Technology – video and headsets
Technology has a lot to offer both on and off the field in terms of teaching. I thought it was worth mentioning just two applications of technology to assist feedback and instruction on the field.
Video is obviously a powerful teaching tool when used appropriately. Many individual sports like golf and swimming use video replay of technique immediately after a repetition to enhance feedback or even provide “feedforward” before the repetition. Team sports are more challenging and Australian Rules is no exception. However at the higher levels the video analysis software products are getting to the point where they can provide real-time replays within a matter of seconds. Coaches can be spread all across the field and have certain actions immediately “coded” so that they can be replayed immediately if necessary. These replays can be viewed on a laptop or even sent over a wireless network to an iphone – opening up a lot of possibilities for quickly showing video replays to players on the field. Video can be combined with the tell or questioning methods of instruction and, apart from using the “freeze” method mentioned earlier, is the best way to put players back “in the moment”. Often the video footage is taken from a high vantage point and can reveal off-ball movement and availability of space clearly to the player – helping in their conceptual understanding of “why” a certain action may or may not be appropriate. Still, the challenge with using video on the training field is the ability to do it quickly and efficiently when time is at a premium.
Another piece of technology that can be useful is communication systems that can be worn by the player, such as headsets. The coach can talk to the player through the headsets which is often clearer and more effective than trying to shout instructions to players across a field as large as Australian Rules. Again the ability to communicate this way should just compliment existing instruction and feedback techniques. They are ideal for questioning and prompting players as the play unfolds. For example if it was being worn by a midfielder and the ball goes into their forward line and they are out of the play, you may prompt by saying “what should you be setting up for next?”. Whilst they may not be able to communicate back depending on the system you use, you would hope their actions reflect setting up for defensive transition in anticipation of the opposition winning the ball. Be careful with using the communication system to directly “tell” players what they should do next as this is not developing their “game intelligence” and instead they will rely on you as a “crutch” to make decisions for them – something that is obviously not going to happen on match day!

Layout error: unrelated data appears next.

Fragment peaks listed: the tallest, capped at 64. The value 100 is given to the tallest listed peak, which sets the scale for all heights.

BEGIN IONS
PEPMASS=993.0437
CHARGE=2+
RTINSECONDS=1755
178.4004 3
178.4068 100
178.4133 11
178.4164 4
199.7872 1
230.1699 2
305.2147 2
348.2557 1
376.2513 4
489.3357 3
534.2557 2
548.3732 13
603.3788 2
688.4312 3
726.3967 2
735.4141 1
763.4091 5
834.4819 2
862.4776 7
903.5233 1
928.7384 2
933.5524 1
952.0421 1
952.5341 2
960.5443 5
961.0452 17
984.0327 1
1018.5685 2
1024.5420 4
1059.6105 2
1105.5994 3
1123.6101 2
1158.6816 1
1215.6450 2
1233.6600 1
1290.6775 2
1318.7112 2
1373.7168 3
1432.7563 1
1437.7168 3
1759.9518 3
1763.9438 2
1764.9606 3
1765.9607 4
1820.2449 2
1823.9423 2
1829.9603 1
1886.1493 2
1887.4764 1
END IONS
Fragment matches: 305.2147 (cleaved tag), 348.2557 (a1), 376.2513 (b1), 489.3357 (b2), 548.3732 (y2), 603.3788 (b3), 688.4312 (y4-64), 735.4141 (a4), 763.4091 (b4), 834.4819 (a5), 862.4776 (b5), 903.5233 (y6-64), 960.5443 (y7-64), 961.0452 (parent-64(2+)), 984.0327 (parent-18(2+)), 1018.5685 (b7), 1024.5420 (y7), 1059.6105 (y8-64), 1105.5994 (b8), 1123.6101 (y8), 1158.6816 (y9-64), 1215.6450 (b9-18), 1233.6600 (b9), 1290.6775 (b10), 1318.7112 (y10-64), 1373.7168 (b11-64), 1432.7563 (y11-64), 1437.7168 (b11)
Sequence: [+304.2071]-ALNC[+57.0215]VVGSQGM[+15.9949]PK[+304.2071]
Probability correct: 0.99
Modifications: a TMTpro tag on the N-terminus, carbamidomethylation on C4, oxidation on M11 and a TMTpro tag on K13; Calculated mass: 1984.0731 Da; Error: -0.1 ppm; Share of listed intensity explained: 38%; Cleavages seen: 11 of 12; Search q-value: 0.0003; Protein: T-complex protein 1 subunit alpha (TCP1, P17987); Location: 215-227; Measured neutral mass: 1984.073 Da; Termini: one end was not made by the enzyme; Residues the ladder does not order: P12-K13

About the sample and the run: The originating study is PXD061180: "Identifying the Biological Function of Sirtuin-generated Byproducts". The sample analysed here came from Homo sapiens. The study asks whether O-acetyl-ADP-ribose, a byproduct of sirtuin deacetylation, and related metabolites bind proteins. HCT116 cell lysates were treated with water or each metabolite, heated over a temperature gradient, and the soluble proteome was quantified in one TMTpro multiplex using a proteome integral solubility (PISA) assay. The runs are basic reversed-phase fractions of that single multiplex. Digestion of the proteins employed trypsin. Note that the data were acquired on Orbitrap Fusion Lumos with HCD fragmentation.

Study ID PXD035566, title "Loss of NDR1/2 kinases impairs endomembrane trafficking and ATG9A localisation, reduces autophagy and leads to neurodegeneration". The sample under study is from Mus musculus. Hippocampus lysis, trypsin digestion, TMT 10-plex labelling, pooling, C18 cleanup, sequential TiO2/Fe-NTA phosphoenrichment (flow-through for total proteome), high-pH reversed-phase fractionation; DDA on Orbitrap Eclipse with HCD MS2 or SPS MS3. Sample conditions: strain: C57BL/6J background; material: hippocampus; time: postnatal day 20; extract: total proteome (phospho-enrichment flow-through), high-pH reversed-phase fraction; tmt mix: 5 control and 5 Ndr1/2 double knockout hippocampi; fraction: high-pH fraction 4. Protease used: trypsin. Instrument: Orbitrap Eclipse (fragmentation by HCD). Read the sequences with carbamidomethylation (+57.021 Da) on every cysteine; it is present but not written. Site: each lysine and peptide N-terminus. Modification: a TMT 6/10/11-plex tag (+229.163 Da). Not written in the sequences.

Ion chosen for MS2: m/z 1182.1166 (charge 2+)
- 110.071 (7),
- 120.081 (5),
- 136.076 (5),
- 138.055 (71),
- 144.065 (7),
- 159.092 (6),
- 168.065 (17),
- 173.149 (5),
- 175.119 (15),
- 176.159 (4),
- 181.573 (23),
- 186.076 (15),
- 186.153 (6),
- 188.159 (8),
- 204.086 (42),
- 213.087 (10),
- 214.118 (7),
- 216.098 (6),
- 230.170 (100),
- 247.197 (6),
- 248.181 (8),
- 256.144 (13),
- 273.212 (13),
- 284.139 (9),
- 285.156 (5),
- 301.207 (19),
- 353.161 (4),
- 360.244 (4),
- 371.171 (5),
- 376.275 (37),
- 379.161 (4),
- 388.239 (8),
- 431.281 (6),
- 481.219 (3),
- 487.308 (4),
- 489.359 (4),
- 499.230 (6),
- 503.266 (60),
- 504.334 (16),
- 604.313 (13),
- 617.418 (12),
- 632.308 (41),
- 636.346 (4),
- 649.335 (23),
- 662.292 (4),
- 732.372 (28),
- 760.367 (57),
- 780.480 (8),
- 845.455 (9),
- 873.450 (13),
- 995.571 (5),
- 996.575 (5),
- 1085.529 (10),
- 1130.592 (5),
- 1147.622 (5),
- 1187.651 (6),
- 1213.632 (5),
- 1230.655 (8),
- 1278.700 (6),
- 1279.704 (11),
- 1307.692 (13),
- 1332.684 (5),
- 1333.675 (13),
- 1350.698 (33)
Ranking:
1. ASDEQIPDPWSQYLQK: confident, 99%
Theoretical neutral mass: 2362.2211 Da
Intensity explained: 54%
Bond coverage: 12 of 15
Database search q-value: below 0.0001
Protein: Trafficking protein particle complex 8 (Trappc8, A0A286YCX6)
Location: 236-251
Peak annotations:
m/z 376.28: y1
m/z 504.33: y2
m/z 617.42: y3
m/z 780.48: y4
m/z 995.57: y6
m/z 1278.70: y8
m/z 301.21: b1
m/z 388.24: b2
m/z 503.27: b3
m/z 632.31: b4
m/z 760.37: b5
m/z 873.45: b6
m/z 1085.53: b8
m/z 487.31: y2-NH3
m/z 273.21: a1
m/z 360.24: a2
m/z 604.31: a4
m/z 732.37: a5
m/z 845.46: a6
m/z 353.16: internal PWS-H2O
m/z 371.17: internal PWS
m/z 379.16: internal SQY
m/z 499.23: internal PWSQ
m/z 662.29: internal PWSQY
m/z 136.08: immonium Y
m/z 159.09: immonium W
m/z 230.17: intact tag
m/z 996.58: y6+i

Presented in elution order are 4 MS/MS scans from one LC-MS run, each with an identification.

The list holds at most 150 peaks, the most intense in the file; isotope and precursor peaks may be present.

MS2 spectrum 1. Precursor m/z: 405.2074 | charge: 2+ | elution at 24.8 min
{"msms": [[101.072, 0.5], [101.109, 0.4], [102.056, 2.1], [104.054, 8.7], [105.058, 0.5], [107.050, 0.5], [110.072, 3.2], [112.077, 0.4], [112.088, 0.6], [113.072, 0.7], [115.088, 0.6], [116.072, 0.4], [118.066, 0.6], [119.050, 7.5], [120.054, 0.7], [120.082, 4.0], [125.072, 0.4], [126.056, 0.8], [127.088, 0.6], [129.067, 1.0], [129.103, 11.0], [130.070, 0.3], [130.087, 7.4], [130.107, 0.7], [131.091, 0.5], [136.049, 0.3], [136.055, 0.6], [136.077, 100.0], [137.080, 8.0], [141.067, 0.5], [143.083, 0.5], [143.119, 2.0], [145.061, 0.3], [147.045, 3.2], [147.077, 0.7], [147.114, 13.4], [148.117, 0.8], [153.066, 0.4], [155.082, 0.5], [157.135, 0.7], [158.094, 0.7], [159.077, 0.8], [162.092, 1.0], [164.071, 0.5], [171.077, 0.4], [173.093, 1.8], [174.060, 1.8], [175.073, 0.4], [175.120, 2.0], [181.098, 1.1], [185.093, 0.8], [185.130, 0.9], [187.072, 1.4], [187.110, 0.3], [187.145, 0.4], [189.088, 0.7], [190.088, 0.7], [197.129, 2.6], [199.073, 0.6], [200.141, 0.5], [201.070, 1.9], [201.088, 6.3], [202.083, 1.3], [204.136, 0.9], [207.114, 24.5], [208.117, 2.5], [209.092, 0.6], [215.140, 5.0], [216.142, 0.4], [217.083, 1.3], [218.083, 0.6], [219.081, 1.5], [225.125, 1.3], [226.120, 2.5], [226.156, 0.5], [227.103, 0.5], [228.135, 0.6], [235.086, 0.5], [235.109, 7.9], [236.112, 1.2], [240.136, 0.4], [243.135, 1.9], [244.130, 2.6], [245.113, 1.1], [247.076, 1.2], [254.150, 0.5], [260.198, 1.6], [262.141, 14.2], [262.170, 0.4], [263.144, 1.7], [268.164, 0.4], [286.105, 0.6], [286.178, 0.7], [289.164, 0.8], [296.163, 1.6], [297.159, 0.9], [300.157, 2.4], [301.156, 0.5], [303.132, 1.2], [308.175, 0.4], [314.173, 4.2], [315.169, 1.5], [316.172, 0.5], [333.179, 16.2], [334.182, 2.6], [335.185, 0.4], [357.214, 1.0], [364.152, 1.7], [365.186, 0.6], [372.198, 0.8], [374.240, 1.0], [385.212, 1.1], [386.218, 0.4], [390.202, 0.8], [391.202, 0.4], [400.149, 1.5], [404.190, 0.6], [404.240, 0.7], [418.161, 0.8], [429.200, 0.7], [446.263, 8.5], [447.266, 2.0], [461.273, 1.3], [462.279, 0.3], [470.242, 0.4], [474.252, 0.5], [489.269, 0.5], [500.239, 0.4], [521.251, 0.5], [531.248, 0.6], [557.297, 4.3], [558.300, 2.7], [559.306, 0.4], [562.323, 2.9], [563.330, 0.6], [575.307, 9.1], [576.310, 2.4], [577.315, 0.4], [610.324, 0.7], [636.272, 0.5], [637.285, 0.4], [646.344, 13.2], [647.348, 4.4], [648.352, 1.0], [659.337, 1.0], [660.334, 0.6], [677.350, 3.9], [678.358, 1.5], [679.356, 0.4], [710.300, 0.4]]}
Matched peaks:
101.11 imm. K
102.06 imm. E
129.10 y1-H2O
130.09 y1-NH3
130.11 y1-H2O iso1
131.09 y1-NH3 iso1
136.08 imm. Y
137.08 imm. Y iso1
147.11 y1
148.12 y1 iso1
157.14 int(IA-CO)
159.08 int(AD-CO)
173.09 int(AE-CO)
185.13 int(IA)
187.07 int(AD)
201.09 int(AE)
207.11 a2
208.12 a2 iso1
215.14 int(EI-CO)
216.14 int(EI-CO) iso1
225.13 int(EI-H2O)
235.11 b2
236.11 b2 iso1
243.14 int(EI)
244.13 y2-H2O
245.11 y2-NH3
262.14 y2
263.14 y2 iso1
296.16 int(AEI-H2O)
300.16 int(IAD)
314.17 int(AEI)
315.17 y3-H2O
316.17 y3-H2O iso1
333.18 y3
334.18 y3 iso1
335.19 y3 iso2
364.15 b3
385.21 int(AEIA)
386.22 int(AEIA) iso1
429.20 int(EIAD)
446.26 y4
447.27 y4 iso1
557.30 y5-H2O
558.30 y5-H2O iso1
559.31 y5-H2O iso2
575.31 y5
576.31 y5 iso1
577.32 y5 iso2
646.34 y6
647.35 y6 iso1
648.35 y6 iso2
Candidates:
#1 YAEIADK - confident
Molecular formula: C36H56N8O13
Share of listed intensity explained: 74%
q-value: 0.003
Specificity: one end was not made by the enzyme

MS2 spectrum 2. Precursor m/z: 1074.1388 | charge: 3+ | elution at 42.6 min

We have covered four aspects of the teaching/learning environment as they relate to on the field – training drill design, training session design. progression/sequencing and instruction/feedback. Now lets have a look at some of the off-field methods that are almost as important and are a critical compliment to what happens on the field.
5. Learning Styles
Learning styles is a subject that could have a whole post devoted to it (and probably will at some stage). It is a concept that has attracted some interest in coaching ranks at AFL level in the past 5 years or so. In reality coaches have probably been using various techniques for many many years to cater for differences in learning styles. As a quick snapshot the model I work off was developed in New Zealand and is known as VARK – so called because it is an acronym for the 4 different learning styles defined by the model. These learning styles are Visual, Aural, Read(write) and Kinesthetic. A brief rundown: